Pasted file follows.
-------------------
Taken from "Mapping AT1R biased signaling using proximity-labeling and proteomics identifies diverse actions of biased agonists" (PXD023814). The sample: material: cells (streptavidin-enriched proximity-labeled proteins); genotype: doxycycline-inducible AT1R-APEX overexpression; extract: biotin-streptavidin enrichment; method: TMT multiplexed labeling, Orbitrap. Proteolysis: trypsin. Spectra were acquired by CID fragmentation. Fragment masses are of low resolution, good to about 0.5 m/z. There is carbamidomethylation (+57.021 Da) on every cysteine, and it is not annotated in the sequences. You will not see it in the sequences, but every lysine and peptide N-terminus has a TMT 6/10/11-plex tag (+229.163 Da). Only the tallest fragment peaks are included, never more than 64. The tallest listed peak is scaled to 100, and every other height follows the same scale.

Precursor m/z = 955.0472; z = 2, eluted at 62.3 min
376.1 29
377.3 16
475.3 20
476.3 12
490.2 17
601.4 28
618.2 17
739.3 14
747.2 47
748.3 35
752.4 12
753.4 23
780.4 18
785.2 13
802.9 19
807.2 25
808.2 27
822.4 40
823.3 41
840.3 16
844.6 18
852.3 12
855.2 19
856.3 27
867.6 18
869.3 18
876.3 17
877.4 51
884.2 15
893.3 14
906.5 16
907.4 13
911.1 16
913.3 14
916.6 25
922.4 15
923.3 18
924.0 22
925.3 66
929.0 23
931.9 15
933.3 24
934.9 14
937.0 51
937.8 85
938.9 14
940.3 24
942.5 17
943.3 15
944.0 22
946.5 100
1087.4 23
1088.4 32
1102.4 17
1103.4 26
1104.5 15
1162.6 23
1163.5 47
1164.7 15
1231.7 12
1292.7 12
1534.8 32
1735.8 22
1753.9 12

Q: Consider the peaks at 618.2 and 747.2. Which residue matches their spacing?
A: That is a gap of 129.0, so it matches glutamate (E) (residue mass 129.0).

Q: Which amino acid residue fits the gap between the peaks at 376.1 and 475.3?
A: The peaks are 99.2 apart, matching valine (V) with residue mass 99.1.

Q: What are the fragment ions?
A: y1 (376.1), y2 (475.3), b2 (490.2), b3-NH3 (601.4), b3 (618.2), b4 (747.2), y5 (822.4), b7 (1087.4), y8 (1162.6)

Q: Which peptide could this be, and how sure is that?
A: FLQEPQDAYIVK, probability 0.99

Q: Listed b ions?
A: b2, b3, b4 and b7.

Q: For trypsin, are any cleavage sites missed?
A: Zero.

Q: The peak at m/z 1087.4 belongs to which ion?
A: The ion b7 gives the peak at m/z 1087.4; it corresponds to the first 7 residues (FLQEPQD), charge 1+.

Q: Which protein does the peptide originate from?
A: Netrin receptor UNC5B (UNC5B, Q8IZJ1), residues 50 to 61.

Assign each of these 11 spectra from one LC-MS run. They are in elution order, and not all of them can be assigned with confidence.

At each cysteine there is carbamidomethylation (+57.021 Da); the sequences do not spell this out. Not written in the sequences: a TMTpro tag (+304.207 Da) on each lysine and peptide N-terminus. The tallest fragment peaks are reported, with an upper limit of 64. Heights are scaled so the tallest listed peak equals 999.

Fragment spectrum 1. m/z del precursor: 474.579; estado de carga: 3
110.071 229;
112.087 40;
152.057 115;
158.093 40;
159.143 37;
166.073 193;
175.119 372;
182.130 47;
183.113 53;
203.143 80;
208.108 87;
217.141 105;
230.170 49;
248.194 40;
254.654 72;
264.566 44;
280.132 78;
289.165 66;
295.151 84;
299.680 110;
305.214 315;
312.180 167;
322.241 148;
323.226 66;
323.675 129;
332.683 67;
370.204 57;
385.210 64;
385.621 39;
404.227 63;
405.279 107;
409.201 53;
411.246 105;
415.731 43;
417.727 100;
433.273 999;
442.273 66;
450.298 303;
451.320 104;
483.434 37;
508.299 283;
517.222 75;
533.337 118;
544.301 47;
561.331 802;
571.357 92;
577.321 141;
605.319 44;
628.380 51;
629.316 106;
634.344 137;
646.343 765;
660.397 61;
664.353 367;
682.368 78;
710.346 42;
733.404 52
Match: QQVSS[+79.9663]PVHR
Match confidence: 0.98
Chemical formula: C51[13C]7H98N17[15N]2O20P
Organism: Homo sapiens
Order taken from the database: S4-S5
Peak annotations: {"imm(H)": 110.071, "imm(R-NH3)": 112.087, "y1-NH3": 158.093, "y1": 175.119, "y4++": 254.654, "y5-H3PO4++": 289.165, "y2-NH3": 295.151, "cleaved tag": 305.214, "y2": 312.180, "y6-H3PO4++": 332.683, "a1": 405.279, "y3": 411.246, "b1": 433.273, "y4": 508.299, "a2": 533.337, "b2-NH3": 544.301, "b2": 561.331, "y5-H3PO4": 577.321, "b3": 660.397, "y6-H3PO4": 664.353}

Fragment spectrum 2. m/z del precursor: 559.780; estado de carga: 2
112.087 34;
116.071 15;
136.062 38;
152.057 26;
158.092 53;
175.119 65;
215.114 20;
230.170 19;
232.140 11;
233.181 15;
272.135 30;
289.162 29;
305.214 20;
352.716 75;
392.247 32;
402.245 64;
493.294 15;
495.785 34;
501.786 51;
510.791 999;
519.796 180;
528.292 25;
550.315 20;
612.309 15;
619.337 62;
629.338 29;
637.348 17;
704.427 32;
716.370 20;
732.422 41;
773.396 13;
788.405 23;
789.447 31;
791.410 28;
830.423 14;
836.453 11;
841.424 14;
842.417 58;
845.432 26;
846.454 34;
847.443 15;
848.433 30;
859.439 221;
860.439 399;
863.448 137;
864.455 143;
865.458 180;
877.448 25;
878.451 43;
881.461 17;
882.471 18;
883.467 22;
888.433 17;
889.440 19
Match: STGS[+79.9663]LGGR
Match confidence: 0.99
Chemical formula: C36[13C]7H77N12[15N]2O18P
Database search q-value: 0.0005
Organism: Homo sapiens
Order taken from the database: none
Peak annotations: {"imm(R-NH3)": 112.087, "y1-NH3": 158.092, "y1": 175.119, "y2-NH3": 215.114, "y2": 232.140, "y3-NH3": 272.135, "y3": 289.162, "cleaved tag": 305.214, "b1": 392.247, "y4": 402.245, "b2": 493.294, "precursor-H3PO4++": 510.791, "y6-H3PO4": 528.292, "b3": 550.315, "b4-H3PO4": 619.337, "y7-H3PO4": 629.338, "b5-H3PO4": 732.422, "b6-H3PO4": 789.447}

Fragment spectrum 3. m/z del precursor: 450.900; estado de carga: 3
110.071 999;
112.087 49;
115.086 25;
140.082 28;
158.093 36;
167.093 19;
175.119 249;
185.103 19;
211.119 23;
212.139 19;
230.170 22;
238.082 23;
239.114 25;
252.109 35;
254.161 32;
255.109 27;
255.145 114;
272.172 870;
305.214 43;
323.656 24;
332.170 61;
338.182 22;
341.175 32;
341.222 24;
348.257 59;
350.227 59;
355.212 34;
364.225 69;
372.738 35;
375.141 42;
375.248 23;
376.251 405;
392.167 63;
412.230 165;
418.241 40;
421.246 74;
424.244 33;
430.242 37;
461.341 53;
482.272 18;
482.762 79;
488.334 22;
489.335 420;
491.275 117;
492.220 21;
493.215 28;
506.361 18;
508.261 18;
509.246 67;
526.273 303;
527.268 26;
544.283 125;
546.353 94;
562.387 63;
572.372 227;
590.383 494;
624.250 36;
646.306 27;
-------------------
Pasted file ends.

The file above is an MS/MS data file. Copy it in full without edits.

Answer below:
Taken from "Mapping AT1R biased signaling using proximity-labeling and proteomics identifies diverse actions of biased agonists" (PXD023814). The sample: material: cells (streptavidin-enriched proximity-labeled proteins); genotype: doxycycline-inducible AT1R-APEX overexpression; extract: biotin-streptavidin enrichment; method: TMT multiplexed labeling, Orbitrap. Proteolysis: trypsin. Spectra were acquired by CID fragmentation. Fragment masses are of low resolution, good to about 0.5 m/z. There is carbamidomethylation (+57.021 Da) on every cysteine, and it is not annotated in the sequences. You will not see it in the sequences, but every lysine and peptide N-terminus has a TMT 6/10/11-plex tag (+229.163 Da). Only the tallest fragment peaks are included, never more than 64. The tallest listed peak is scaled to 100, and every other height follows the same scale.

Precursor m/z = 955.0472; z = 2, eluted at 62.3 min
376.1 29
377.3 16
475.3 20
476.3 12
490.2 17
601.4 28
618.2 17
739.3 14
747.2 47
748.3 35
752.4 12
753.4 23
780.4 18
785.2 13
802.9 19
807.2 25
808.2 27
822.4 40
823.3 41
840.3 16
844.6 18
852.3 12
855.2 19
856.3 27
867.6 18
869.3 18
876.3 17
877.4 51
884.2 15
893.3 14
906.5 16
907.4 13
911.1 16
913.3 14
916.6 25
922.4 15
923.3 18
924.0 22
925.3 66
929.0 23
931.9 15
933.3 24
934.9 14
937.0 51
937.8 85
938.9 14
940.3 24
942.5 17
943.3 15
944.0 22
946.5 100
1087.4 23
1088.4 32
1102.4 17
1103.4 26
1104.5 15
1162.6 23
1163.5 47
1164.7 15
1231.7 12
1292.7 12
1534.8 32
1735.8 22
1753.9 12

Q: Consider the peaks at 618.2 and 747.2. Which residue matches their spacing?
A: That is a gap of 129.0, so it matches glutamate (E) (residue mass 129.0).

Q: Which amino acid residue fits the gap between the peaks at 376.1 and 475.3?
A: The peaks are 99.2 apart, matching valine (V) with residue mass 99.1.

Q: What are the fragment ions?
A: y1 (376.1), y2 (475.3), b2 (490.2), b3-NH3 (601.4), b3 (618.2), b4 (747.2), y5 (822.4), b7 (1087.4), y8 (1162.6)

Q: Which peptide could this be, and how sure is that?
A: FLQEPQDAYIVK, probability 0.99

Q: Listed b ions?
A: b2, b3, b4 and b7.

Q: For trypsin, are any cleavage sites missed?
A: Zero.

Q: The peak at m/z 1087.4 belongs to which ion?
A: The ion b7 gives the peak at m/z 1087.4; it corresponds to the first 7 residues (FLQEPQD), charge 1+.

Q: Which protein does the peptide originate from?
A: Netrin receptor UNC5B (UNC5B, Q8IZJ1), residues 50 to 61.

Assign each of these 11 spectra from one LC-MS run. They are in elution order, and not all of them can be assigned with confidence.

At each cysteine there is carbamidomethylation (+57.021 Da); the sequences do not spell this out. Not written in the sequences: a TMTpro tag (+304.207 Da) on each lysine and peptide N-terminus. The tallest fragment peaks are reported, with an upper limit of 64. Heights are scaled so the tallest listed peak equals 999.

Fragment spectrum 1. m/z del precursor: 474.579; estado de carga: 3
110.071 229;
112.087 40;
152.057 115;
158.093 40;
159.143 37;
166.073 193;
175.119 372;
182.130 47;
183.113 53;
203.143 80;
208.108 87;
217.141 105;
230.170 49;
248.194 40;
254.654 72;
264.566 44;
280.132 78;
289.165 66;
295.151 84;
299.680 110;
305.214 315;
312.180 167;
322.241 148;
323.226 66;
323.675 129;
332.683 67;
370.204 57;
385.210 64;
385.621 39;
404.227 63;
405.279 107;
409.201 53;
411.246 105;
415.731 43;
417.727 100;
433.273 999;
442.273 66;
450.298 303;
451.320 104;
483.434 37;
508.299 283;
517.222 75;
533.337 118;
544.301 47;
561.331 802;
571.357 92;
577.321 141;
605.319 44;
628.380 51;
629.316 106;
634.344 137;
646.343 765;
660.397 61;
664.353 367;
682.368 78;
710.346 42;
733.404 52
Match: QQVSS[+79.9663]PVHR
Match confidence: 0.98
Chemical formula: C51[13C]7H98N17[15N]2O20P
Organism: Homo sapiens
Order taken from the database: S4-S5
Peak annotations: {"imm(H)": 110.071, "imm(R-NH3)": 112.087, "y1-NH3": 158.093, "y1": 175.119, "y4++": 254.654, "y5-H3PO4++": 289.165, "y2-NH3": 295.151, "cleaved tag": 305.214, "y2": 312.180, "y6-H3PO4++": 332.683, "a1": 405.279, "y3": 411.246, "b1": 433.273, "y4": 508.299, "a2": 533.337, "b2-NH3": 544.301, "b2": 561.331, "y5-H3PO4": 577.321, "b3": 660.397, "y6-H3PO4": 664.353}

Fragment spectrum 2. m/z del precursor: 559.780; estado de carga: 2
112.087 34;
116.071 15;
136.062 38;
152.057 26;
158.092 53;
175.119 65;
215.114 20;
230.170 19;
232.140 11;
233.181 15;
272.135 30;
289.162 29;
305.214 20;
352.716 75;
392.247 32;
402.245 64;
493.294 15;
495.785 34;
501.786 51;
510.791 999;
519.796 180;
528.292 25;
550.315 20;
612.309 15;
619.337 62;
629.338 29;
637.348 17;
704.427 32;
716.370 20;
732.422 41;
773.396 13;
788.405 23;
789.447 31;
791.410 28;
830.423 14;
836.453 11;
841.424 14;
842.417 58;
845.432 26;
846.454 34;
847.443 15;
848.433 30;
859.439 221;
860.439 399;
863.448 137;
864.455 143;
865.458 180;
877.448 25;
878.451 43;
881.461 17;
882.471 18;
883.467 22;
888.433 17;
889.440 19
Match: STGS[+79.9663]LGGR
Match confidence: 0.99
Chemical formula: C36[13C]7H77N12[15N]2O18P
Database search q-value: 0.0005
Organism: Homo sapiens
Order taken from the database: none
Peak annotations: {"imm(R-NH3)": 112.087, "y1-NH3": 158.092, "y1": 175.119, "y2-NH3": 215.114, "y2": 232.140, "y3-NH3": 272.135, "y3": 289.162, "cleaved tag": 305.214, "b1": 392.247, "y4": 402.245, "b2": 493.294, "precursor-H3PO4++": 510.791, "y6-H3PO4": 528.292, "b3": 550.315, "b4-H3PO4": 619.337, "y7-H3PO4": 629.338, "b5-H3PO4": 732.422, "b6-H3PO4": 789.447}

Fragment spectrum 3. m/z del precursor: 450.900; estado de carga: 3
110.071 999;
112.087 49;
115.086 25;
140.082 28;
158.093 36;
167.093 19;
175.119 249;
185.103 19;
211.119 23;
212.139 19;
230.170 22;
238.082 23;
239.114 25;
252.109 35;
254.161 32;
255.109 27;
255.145 114;
272.172 870;
305.214 43;
323.656 24;
332.170 61;
338.182 22;
341.175 32;
341.222 24;
348.257 59;
350.227 59;
355.212 34;
364.225 69;
372.738 35;
375.141 42;
375.248 23;
376.251 405;
392.167 63;
412.230 165;
418.241 40;
421.246 74;
424.244 33;
430.242 37;
461.341 53;
482.272 18;
482.762 79;
488.334 22;
489.335 420;
491.275 117;
492.220 21;
493.215 28;
506.361 18;
508.261 18;
509.246 67;
526.273 303;
527.268 26;
544.283 125;
546.353 94;
562.387 63;
572.372 227;
590.383 494;
624.250 36;
646.306 27;